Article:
Photo Credit: WHO 2014

Health Reform by and for Tunisian Citizens

02 January 2014

“The people have a right and duty to participate individually and collectively in the planning and implementation of their health care.” –Alma-Ata Declaration, 1978

Over the past decades, and following three reforms of the Tunisian health system (primary health care, management of health facilities, and health insurance) significant achievements have contributed to the improvement of global health indicators. However, the accumulation of problems not addressed have hampered the proper functioning of the system. In addition, global indicators have sometimes hidden striking regional differences as recently highlighted by the MICS (Multiple Indicator Cluster Survey). Many people think that these failures of the welfare system were among the lead causes that fueled the discontent of the population and led to the revolution of 14 January 2011.

The many transformations that Tunisia has experienced since, as well as the effervescence of the anti-power civil society movement, were indicative of the need to engage in a range of reforms that will take shape in the years to come. The Ministry of Health has understood and supports an extensive societal dialogue program to be established during this period of democratic transition. Such a program would provide a solid foundation for a comprehensive reform of the Tunisian health system.

This process is structured in three phases spread out over the course of three years (2013-2015): situation assessment, regional and national deliberations to build a consensus around health system reforms, and progressive implementation and evaluation. This process is supported by the World Health Organization, through the European Union and Luxembourg Universal Health Coverage Partnership.

Wide consultations were organized to assess the situation. More than a dozen workshops and 20 focus groups were conducted in 2013 across Tunisia, bringing together in total more than 600 actors of the Tunisian society – individuals and institutions, civil society and professional groups, experts and policy-makers – with the objective of understanding key hurdles to universal health coverage, sanitary democracy, and to foster a health-enabling environment. “We asked citizens questions regarding their last visit to the doctor, waiting time, and quality of experience but also their perception on health and factors affecting their health” explains Dr. Ann Lise Guisset, the Health Systems Advisor of the World Health Organization. The goal of these focus groups was to complement already existing data and evaluation studies with concrete stories from citizens and professionals to focus the reforms on people. “It is not just about numbers, but about people’s lives,” adds Dr. Guisset.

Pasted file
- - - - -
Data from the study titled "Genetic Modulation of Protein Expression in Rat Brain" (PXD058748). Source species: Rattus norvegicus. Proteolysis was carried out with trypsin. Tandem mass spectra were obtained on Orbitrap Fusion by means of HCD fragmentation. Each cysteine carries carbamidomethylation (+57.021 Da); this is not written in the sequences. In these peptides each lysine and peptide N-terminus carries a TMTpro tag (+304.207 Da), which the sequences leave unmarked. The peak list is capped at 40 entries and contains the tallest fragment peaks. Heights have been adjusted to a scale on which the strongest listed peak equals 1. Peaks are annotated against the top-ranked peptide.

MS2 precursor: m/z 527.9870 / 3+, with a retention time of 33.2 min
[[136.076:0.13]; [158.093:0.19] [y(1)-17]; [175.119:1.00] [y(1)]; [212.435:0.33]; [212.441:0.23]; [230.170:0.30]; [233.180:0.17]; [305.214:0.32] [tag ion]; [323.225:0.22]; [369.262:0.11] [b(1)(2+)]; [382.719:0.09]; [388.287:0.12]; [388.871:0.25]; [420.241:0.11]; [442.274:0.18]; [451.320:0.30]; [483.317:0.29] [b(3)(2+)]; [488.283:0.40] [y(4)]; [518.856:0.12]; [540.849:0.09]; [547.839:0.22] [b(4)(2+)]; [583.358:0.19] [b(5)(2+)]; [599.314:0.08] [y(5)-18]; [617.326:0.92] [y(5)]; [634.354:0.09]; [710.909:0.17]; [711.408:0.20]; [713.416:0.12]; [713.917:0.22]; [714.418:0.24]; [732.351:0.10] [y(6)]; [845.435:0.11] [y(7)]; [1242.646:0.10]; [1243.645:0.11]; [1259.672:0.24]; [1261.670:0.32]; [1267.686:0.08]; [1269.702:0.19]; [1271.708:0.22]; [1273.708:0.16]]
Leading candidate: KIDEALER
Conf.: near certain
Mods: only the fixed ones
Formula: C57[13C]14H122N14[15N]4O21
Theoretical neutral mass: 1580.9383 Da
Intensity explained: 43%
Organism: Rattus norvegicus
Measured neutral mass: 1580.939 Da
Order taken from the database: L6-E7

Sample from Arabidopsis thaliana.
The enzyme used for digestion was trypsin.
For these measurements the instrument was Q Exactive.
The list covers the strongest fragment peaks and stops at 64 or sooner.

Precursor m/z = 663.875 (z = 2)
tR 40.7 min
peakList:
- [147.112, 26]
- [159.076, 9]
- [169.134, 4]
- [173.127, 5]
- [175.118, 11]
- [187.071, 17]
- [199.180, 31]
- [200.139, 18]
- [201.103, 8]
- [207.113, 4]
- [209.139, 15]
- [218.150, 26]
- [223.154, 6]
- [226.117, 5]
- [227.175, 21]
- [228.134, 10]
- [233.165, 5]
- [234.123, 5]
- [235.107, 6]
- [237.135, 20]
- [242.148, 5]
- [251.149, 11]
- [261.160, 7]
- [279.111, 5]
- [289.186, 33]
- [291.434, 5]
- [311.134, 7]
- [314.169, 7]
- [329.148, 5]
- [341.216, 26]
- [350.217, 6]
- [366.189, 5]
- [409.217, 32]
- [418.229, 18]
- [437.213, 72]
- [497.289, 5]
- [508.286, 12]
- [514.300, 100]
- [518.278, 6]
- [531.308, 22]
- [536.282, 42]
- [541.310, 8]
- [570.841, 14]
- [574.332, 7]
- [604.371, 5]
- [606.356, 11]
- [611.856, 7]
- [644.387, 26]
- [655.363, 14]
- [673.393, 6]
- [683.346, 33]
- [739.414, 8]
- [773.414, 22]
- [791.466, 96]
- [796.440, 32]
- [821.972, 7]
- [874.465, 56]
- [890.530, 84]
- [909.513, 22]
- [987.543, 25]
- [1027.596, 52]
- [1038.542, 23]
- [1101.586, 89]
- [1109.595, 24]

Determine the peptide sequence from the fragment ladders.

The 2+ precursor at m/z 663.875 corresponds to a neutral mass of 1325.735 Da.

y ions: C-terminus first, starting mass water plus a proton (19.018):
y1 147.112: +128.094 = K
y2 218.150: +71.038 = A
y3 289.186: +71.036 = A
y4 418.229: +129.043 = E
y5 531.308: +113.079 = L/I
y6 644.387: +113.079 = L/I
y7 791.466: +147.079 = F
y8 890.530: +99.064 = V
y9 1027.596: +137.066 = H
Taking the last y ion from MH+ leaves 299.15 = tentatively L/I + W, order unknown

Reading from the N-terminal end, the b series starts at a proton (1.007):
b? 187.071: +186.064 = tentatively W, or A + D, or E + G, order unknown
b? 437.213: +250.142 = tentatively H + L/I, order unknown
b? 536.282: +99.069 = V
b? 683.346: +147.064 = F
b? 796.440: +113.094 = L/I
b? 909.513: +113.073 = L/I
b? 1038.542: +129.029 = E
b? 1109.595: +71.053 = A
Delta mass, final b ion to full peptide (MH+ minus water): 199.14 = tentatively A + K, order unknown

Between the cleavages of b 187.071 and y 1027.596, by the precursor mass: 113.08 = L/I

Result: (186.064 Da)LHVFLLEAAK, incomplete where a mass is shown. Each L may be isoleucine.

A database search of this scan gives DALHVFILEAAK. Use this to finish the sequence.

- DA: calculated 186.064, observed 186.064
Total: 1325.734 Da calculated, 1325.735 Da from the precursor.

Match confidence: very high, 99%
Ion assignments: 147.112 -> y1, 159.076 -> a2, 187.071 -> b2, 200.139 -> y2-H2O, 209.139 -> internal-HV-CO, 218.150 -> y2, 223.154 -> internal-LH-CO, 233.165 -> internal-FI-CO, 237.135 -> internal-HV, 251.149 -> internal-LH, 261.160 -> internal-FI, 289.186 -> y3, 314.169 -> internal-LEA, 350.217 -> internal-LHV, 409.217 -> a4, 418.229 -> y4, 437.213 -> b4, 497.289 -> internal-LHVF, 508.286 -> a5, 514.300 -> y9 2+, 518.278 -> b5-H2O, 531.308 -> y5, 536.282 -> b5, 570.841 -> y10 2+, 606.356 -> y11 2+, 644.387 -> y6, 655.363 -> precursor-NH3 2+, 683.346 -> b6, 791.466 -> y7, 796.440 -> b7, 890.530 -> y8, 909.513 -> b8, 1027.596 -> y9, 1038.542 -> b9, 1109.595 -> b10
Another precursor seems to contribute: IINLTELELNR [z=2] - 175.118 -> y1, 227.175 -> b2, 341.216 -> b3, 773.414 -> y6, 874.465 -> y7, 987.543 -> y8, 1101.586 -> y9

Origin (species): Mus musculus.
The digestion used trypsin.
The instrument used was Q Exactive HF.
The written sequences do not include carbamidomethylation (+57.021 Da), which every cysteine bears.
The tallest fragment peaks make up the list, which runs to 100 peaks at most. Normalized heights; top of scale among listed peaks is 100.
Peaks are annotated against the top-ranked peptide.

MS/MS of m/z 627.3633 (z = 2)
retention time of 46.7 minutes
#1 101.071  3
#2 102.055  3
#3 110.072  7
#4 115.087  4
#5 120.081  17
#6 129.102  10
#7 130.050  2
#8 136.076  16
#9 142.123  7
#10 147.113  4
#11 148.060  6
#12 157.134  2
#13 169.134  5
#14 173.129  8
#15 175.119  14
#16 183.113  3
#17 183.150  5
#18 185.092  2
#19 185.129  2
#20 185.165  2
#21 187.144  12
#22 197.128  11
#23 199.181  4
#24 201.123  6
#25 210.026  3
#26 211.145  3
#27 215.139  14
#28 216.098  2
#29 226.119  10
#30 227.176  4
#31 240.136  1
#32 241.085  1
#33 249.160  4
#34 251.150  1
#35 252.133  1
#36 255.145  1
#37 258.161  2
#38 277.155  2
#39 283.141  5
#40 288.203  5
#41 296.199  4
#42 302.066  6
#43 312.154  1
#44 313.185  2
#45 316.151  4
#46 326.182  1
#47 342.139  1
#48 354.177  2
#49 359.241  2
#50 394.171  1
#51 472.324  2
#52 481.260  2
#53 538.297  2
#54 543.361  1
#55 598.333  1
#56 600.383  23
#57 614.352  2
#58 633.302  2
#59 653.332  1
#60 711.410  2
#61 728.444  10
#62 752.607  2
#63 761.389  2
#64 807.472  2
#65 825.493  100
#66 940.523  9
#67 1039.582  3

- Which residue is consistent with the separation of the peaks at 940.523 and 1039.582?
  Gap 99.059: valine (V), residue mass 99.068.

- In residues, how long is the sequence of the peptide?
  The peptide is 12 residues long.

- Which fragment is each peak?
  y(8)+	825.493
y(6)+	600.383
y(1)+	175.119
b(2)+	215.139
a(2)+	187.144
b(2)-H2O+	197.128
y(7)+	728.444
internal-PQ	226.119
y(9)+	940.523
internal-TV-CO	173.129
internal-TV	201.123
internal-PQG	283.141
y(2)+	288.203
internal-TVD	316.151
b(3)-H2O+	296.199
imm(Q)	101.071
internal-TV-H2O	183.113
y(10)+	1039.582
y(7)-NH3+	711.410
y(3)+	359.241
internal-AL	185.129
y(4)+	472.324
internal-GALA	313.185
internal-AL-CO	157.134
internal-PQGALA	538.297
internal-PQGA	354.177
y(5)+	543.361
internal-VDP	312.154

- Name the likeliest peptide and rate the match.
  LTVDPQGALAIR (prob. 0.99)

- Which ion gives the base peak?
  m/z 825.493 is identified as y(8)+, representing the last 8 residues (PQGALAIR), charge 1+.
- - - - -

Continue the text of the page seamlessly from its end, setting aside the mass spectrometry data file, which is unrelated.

During the focus groups, some dramatic stories of delayed diagnosis or discontinued treatment were exposed; the challenges faced by doctors in remote regions were also taken into account. “If you’re a doctor and you have dozens of sick people in your waiting room, you’re only going to spend a little bit of time on each patient,” says Ben Jemaa, spokesman for the societal dialogue and President of the civil society organization 20 millions de consommateurs. “A number of people we met expressed anxiety and mental disorders caused by financial hardship and uncertainty about the future,” reports Ben Jemaa. But on those occasions, people also expressed their hopes, talked about their privileged relationships with a nurse or a doctor, and highlighted remarkable initiatives.

This year, national and international experts will be consulted to reflect on the comprehensive information collect and to suggest alternative reforms. These will then be proposed for selection (or prioritization) during regional and national deliberations.

The role of the media to inform and prepare citizens for such deliberations is central. “It’s important to count the media as our ally so they can provide correct statistics and stir a constructive national conversation on access to health,” says Dr. Guisset. For this purpose, a “day of sensitization and partnership” was conducted for the Tunisian press, teaching print, broadcast and web journalists about themes of health, the right to health and the concept of universal health coverage. Indeed, “we are faced with a confidence crisis,” explains Dr. Guisset to justify the communication strategy. According to Dr. Guisset, adequate and efficient policies can only be accepted and properly implemented if all groups of society have been involved in their formulation and understand how priorities were set and choices were made. This inclusive process is meant to be restorative of a national confidence level by ensuring that all voices are heard and that individuals do not feel powerless.

Once the recommendations have been formulated and made available publicly on the partnership website, and once the new government has been elected by the end of 2014, Dr. Guisset and Mr. Ben Jemaa count on immediate action from the Ministry of Health to make sure that those are implemented so that each individual in Tunisia receives proper and timely treatment.